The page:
This autochthonous breed with large lyre-shaped horns, with a coat with gray and extraordinarily robust shades had its greatest development between the two wars. Also on Mount Amiata the quarrymen used the Maremma oxen for the transport of marble.
With the reclamation and the agricultural mechanization the breed went into crisis, even touched the extinction. Now the situation is changing and the Presidium supports its gradual rebirth. Maremmana is very frugal, survives in difficult situations and is bred only in the wild. This explains the survival of the figure of the cowboy, the herdsman on horseback who follows and guides the cows. From October to March the animals live in the bush in large fenced plots. After the winter they are transferred to enclosed pastures, to take advantage of spring forage production.e.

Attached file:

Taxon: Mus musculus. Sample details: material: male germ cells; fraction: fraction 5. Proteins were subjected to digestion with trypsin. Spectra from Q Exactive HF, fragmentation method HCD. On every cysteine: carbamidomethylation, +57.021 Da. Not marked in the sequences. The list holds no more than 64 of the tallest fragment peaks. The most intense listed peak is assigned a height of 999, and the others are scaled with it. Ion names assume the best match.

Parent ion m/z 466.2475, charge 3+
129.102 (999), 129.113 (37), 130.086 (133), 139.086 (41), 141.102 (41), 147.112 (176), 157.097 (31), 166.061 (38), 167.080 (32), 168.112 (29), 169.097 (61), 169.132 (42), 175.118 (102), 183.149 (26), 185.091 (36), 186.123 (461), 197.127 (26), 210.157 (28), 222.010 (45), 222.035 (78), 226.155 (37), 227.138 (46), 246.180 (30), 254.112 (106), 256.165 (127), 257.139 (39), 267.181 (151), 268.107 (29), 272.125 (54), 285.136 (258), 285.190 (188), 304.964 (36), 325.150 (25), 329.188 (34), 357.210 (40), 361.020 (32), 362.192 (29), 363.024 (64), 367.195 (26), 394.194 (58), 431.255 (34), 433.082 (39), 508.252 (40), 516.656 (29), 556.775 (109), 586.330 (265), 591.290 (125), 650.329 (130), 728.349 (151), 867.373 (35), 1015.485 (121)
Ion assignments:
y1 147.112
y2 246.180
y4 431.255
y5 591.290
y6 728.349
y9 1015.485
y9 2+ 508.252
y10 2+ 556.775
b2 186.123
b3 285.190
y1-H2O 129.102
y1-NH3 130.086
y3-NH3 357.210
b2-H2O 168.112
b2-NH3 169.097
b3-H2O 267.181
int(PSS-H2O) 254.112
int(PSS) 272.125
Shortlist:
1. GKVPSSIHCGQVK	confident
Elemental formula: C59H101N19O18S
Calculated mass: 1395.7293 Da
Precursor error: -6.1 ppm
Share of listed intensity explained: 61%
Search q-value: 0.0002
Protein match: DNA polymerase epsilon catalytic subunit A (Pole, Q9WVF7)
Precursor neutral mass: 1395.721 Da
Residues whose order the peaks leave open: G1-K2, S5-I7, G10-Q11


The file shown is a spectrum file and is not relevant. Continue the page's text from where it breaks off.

At the end of May the “merca” is carried out, that is the branding of one year old calves. And it is in that period that the adult cows and the heifers are “herbed” (in groups of 25, 30 cows per bull) for the mount. At the beginning of autumn the bulls are removed from the herd and the herds return to the bush. The wild breeding contributes decisively to animal welfare and to the flavor and health of the meat. There is a traditional recipe to better appreciate the meat of Maremmana: a stew made with the most muscular pieces and a “dry” tanning. Let the meat rest for a whole night with chopped rosemary, sage and a little pepper. The next day it is browned with extra virgin olive oil, possibly eliminating the little water that forms. Then proceed with a new browning with chopped red onion, celery, parsley and garlic. When the meat tends to “stick”, a red Maremma wine and salt are added. After the wine has evaporated, add the tomato paste and the broth to finish cooking, adding more wine if necessary. The preparation is very long, but the result is exceptional..